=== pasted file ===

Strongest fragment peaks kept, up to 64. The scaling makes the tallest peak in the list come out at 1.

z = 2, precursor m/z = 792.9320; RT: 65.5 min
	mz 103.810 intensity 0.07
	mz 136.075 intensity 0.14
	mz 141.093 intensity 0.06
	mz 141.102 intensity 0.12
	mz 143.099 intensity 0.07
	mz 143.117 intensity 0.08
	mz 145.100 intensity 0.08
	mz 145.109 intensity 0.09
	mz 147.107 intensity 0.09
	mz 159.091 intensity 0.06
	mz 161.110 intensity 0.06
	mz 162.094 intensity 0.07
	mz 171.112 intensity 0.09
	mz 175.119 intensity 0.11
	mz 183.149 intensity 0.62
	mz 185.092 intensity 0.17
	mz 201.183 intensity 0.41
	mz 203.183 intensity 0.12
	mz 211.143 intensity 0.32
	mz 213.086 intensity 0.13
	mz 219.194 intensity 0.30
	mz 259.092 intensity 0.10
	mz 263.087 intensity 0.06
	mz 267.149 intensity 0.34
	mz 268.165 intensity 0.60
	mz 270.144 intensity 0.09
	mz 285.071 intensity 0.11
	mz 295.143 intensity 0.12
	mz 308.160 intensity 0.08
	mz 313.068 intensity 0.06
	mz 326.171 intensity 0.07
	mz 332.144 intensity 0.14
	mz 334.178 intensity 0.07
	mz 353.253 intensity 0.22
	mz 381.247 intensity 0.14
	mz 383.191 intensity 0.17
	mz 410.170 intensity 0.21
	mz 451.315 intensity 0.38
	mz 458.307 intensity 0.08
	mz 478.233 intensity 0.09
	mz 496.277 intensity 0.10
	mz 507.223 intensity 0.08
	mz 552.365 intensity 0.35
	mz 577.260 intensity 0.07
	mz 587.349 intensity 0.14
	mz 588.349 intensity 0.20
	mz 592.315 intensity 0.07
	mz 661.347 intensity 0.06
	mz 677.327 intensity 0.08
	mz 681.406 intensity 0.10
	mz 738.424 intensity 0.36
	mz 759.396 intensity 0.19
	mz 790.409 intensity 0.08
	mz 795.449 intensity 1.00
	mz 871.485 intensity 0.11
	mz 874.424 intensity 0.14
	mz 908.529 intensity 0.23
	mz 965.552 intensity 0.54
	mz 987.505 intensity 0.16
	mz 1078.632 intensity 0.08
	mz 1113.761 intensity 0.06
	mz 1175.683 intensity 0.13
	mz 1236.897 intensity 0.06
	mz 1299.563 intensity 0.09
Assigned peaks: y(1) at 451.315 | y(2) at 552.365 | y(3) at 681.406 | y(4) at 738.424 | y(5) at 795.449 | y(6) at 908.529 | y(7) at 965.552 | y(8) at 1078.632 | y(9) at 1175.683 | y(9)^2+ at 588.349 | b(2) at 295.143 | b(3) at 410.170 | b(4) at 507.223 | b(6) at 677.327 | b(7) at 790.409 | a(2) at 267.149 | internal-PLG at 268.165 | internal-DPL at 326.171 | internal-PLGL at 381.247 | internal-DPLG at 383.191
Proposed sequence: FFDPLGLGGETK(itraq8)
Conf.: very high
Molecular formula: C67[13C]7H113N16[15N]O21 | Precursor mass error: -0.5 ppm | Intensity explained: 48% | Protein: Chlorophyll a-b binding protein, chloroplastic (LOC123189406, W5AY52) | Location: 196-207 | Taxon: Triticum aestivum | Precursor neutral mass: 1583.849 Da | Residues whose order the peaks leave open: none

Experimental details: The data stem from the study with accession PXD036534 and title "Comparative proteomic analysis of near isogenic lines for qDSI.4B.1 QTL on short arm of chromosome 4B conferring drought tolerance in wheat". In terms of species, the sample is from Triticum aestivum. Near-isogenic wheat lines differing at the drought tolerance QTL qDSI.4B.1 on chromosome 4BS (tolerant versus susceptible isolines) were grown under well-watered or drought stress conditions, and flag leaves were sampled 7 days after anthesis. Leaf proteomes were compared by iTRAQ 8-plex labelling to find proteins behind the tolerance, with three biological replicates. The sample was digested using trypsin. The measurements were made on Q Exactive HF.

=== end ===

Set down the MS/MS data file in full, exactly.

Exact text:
Strongest fragment peaks kept, up to 64. The scaling makes the tallest peak in the list come out at 1.

z = 2, precursor m/z = 792.9320; RT: 65.5 min
	mz 103.810 intensity 0.07
	mz 136.075 intensity 0.14
	mz 141.093 intensity 0.06
	mz 141.102 intensity 0.12
	mz 143.099 intensity 0.07
	mz 143.117 intensity 0.08
	mz 145.100 intensity 0.08
	mz 145.109 intensity 0.09
	mz 147.107 intensity 0.09
	mz 159.091 intensity 0.06
	mz 161.110 intensity 0.06
	mz 162.094 intensity 0.07
	mz 171.112 intensity 0.09
	mz 175.119 intensity 0.11
	mz 183.149 intensity 0.62
	mz 185.092 intensity 0.17
	mz 201.183 intensity 0.41
	mz 203.183 intensity 0.12
	mz 211.143 intensity 0.32
	mz 213.086 intensity 0.13
	mz 219.194 intensity 0.30
	mz 259.092 intensity 0.10
	mz 263.087 intensity 0.06
	mz 267.149 intensity 0.34
	mz 268.165 intensity 0.60
	mz 270.144 intensity 0.09
	mz 285.071 intensity 0.11
	mz 295.143 intensity 0.12
	mz 308.160 intensity 0.08
	mz 313.068 intensity 0.06
	mz 326.171 intensity 0.07
	mz 332.144 intensity 0.14
	mz 334.178 intensity 0.07
	mz 353.253 intensity 0.22
	mz 381.247 intensity 0.14
	mz 383.191 intensity 0.17
	mz 410.170 intensity 0.21
	mz 451.315 intensity 0.38
	mz 458.307 intensity 0.08
	mz 478.233 intensity 0.09
	mz 496.277 intensity 0.10
	mz 507.223 intensity 0.08
	mz 552.365 intensity 0.35
	mz 577.260 intensity 0.07
	mz 587.349 intensity 0.14
	mz 588.349 intensity 0.20
	mz 592.315 intensity 0.07
	mz 661.347 intensity 0.06
	mz 677.327 intensity 0.08
	mz 681.406 intensity 0.10
	mz 738.424 intensity 0.36
	mz 759.396 intensity 0.19
	mz 790.409 intensity 0.08
	mz 795.449 intensity 1.00
	mz 871.485 intensity 0.11
	mz 874.424 intensity 0.14
	mz 908.529 intensity 0.23
	mz 965.552 intensity 0.54
	mz 987.505 intensity 0.16
	mz 1078.632 intensity 0.08
	mz 1113.761 intensity 0.06
	mz 1175.683 intensity 0.13
	mz 1236.897 intensity 0.06
	mz 1299.563 intensity 0.09
Assigned peaks: y(1) at 451.315 | y(2) at 552.365 | y(3) at 681.406 | y(4) at 738.424 | y(5) at 795.449 | y(6) at 908.529 | y(7) at 965.552 | y(8) at 1078.632 | y(9) at 1175.683 | y(9)^2+ at 588.349 | b(2) at 295.143 | b(3) at 410.170 | b(4) at 507.223 | b(6) at 677.327 | b(7) at 790.409 | a(2) at 267.149 | internal-PLG at 268.165 | internal-DPL at 326.171 | internal-PLGL at 381.247 | internal-DPLG at 383.191
Proposed sequence: FFDPLGLGGETK(itraq8)
Conf.: very high
Molecular formula: C67[13C]7H113N16[15N]O21 | Precursor mass error: -0.5 ppm | Intensity explained: 48% | Protein: Chlorophyll a-b binding protein, chloroplastic (LOC123189406, W5AY52) | Location: 196-207 | Taxon: Triticum aestivum | Precursor neutral mass: 1583.849 Da | Residues whose order the peaks leave open: none

Experimental details: The data stem from the study with accession PXD036534 and title "Comparative proteomic analysis of near isogenic lines for qDSI.4B.1 QTL on short arm of chromosome 4B conferring drought tolerance in wheat". In terms of species, the sample is from Triticum aestivum. Near-isogenic wheat lines differing at the drought tolerance QTL qDSI.4B.1 on chromosome 4BS (tolerant versus susceptible isolines) were grown under well-watered or drought stress conditions, and flag leaves were sampled 7 days after anthesis. Leaf proteomes were compared by iTRAQ 8-plex labelling to find proteins behind the tolerance, with three biological replicates. The sample was digested using trypsin. The measurements were made on Q Exactive HF.